A Female Shaman Enters a Trance, 1978, Ladakh. Photo by Robert Gardner.
Robert Flaherty invented ethnographic filmmaking, and Jean Rouch transformed it into sociology. But Robert Gardner made it an art form. If his predecessors created films of practical beauty, Gardner infused his own with an exquisite aesthetic rigor. While documenting life in pre-modern—sometimes nearly primeval—societies, they preserve something of the pleasures peculiar to such a life, sacrificed for the pleasures of modernity.
Over nearly 50 years, Gardner has assembled an eclectic collection of documentaries, notably Dead Birds, on the primitive Dani of Papua New Guinea; Rivers of Sand, on the Hamar of southern Ethiopia; and Forest of Bliss, on funeral practices in Benares, India. The Impulse to Preserve: Reflections of a Filmmaker compiles journals Gardner kept while making those films and others, as well as essays on his subjects and documentary filmmaking more generally. Copiously illustrated with photographs, stills, and documents, most created by Gardner himself, the book is a pleasure to browse. And Gardner’s spare, lucid prose makes it a pleasure to read, too. Not to mention a perfect complement to his occasionally enigmatic movies.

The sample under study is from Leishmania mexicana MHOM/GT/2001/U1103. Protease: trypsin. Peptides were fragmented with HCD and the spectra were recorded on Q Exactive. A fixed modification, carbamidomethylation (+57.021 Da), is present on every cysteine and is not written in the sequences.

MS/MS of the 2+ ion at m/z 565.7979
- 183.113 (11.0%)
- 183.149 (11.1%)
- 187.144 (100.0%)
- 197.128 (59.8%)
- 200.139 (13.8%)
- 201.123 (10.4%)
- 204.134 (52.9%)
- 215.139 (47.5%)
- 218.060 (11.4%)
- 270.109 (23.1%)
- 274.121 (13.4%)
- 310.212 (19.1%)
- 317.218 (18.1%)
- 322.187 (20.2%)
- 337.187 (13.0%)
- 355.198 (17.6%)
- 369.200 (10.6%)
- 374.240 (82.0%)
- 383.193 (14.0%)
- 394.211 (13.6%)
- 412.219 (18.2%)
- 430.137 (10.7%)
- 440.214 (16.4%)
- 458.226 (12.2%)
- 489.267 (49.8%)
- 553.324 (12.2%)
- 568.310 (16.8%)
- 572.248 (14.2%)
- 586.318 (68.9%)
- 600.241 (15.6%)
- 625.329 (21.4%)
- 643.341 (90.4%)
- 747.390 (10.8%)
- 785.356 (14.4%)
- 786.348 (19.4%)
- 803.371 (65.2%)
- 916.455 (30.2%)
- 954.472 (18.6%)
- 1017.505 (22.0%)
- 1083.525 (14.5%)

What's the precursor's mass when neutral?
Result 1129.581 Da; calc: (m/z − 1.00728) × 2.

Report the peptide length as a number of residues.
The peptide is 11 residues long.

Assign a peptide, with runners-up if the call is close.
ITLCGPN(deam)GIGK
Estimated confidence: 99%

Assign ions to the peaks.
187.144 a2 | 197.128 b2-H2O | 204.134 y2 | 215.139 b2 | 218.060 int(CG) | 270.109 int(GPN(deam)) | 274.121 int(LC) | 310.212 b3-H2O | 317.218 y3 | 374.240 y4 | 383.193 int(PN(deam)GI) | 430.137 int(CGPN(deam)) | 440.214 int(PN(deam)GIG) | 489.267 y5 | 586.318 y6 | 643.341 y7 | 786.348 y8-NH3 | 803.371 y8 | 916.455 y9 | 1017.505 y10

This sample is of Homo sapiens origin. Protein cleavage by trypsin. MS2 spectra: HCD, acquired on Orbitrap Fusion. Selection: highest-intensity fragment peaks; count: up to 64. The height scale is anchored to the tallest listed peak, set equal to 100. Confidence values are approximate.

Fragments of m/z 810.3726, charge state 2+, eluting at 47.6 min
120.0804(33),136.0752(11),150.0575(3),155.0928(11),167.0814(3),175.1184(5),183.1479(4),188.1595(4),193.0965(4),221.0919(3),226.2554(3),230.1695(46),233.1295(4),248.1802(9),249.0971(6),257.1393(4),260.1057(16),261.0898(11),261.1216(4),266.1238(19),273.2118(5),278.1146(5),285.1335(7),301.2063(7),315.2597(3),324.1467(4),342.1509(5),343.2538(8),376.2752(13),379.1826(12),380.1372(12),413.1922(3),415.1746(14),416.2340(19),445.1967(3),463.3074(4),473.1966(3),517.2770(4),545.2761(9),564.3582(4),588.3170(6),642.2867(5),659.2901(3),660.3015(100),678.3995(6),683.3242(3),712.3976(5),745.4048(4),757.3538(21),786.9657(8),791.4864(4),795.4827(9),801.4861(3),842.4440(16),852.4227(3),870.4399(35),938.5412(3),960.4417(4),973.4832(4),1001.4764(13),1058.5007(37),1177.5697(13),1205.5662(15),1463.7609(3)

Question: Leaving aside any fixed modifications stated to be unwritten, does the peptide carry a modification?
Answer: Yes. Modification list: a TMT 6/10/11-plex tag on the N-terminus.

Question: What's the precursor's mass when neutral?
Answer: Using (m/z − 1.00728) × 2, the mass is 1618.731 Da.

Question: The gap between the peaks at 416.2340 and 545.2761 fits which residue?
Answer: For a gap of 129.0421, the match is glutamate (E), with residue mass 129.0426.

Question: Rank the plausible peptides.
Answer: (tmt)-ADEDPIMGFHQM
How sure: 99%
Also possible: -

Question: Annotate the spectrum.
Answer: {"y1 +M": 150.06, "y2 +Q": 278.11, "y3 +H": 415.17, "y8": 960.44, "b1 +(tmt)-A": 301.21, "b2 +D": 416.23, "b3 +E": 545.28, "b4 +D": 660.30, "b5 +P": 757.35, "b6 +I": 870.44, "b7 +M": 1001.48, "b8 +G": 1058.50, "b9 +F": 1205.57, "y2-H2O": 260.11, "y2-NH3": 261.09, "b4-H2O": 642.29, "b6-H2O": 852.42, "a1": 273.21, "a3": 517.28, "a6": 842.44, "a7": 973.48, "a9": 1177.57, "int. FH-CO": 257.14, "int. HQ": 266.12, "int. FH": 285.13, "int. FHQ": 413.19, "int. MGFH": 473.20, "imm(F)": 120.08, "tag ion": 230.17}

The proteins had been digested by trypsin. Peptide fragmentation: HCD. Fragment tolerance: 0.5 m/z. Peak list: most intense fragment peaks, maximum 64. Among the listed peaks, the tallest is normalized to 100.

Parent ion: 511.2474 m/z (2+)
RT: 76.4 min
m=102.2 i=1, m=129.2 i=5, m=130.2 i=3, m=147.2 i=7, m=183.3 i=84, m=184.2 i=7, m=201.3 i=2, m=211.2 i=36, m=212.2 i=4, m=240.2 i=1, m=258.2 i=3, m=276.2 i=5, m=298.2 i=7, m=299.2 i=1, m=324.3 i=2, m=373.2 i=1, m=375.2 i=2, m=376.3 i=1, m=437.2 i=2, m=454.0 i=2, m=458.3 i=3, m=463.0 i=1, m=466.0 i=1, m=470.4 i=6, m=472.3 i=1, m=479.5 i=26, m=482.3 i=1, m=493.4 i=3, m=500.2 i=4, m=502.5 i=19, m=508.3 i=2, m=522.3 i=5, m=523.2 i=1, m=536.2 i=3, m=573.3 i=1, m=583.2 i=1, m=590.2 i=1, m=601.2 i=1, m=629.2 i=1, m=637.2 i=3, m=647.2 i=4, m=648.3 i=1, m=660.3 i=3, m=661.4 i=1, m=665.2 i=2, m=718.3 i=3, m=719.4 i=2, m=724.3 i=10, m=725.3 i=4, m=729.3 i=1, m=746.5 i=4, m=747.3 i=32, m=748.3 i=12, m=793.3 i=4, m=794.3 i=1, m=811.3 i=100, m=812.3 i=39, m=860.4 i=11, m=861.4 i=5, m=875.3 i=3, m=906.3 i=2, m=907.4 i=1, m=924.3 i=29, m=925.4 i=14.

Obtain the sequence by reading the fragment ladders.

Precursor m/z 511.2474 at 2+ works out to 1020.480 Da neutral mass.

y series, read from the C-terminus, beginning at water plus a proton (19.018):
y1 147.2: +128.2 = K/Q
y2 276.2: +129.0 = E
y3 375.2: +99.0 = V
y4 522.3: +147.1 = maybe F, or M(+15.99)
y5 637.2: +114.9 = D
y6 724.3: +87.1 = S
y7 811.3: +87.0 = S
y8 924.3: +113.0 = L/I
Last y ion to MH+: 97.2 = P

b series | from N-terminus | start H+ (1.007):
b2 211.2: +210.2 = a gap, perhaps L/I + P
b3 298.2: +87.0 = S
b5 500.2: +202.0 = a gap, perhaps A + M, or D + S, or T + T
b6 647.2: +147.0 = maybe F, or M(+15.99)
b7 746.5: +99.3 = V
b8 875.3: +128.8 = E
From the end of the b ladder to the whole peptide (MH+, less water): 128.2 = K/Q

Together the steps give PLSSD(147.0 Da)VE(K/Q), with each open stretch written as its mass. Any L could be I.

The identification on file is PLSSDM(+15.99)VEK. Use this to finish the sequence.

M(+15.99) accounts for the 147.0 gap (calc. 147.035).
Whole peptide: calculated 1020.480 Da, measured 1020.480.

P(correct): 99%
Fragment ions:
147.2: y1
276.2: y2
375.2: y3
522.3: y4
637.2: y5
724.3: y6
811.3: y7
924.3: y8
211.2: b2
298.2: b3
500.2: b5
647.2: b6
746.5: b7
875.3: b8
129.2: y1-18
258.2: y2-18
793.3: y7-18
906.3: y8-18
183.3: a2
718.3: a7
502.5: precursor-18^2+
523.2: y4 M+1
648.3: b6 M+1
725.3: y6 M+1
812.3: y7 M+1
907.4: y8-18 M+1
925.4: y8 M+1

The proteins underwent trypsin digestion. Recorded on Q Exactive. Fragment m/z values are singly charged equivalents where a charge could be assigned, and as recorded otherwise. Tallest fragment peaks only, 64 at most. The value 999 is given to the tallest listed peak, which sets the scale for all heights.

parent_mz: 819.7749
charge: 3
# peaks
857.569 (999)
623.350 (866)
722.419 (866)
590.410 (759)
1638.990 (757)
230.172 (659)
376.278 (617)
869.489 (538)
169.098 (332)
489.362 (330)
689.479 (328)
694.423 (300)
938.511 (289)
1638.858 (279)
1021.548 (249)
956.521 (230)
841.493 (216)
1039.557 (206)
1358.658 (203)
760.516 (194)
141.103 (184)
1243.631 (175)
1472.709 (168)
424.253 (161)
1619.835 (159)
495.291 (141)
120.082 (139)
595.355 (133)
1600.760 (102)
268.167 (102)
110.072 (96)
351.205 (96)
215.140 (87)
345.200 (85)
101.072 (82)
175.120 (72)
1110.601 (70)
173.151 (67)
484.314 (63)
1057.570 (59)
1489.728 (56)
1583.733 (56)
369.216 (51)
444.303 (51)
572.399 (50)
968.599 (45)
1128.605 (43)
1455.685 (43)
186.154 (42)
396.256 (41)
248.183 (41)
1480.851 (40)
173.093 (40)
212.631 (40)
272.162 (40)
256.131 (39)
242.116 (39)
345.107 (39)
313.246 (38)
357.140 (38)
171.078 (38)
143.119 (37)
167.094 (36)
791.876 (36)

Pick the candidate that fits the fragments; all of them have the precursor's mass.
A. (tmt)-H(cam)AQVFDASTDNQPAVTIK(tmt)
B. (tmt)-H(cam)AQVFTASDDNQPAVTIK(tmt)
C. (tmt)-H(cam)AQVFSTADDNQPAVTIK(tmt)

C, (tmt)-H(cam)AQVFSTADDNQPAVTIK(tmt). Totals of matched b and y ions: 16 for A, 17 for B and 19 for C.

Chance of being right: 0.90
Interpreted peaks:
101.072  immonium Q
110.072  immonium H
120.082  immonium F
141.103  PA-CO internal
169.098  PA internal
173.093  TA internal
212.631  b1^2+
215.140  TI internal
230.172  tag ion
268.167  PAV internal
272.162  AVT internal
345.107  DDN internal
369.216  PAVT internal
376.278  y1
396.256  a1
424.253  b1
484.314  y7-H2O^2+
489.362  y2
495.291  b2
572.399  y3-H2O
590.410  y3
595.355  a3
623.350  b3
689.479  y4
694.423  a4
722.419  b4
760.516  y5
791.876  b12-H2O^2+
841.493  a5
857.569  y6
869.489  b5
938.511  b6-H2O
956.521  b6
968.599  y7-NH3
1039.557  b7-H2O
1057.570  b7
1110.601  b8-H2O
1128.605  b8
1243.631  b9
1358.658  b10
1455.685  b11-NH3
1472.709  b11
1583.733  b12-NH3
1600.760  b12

But it’s also an elliptical polemic on the ethos of ethnographic filmmaking. Gardner rejects relativism, advocating a kind of aspirational ethnography. “I don’t think anthropology is doing its job by being value free. I do think it should accept its responsibility to look for larger truths.” And yet, his aspirations are less ideological than aesthetic.
Rather than merely catalog human existence, Gardner searches for particular expressions of human genius. “I have always thought populations undergoing change were the business of sociologists and of those anthropologists interested in change for its own sake. My own interests are to look for that which is an apt symbol or sign and, at the same time, is distinctive in and of itself.” He finds it in traditions truly born of time immemorial, the remnants of a history as archeological as anthropological.
As Isaiah Berlin explained, in admiring the virtues of classical society we recognize their incompatibility with our own. Gardner admires the mythical world of the Dani, despite its brutal violence, and despises the preening puerility of the Hamar. Unlike his postmodern peers, he realizes refusing to judge a society is the profoundest form of contempt. In judging, he testifies to the fantastic truths only history and experience can reveal.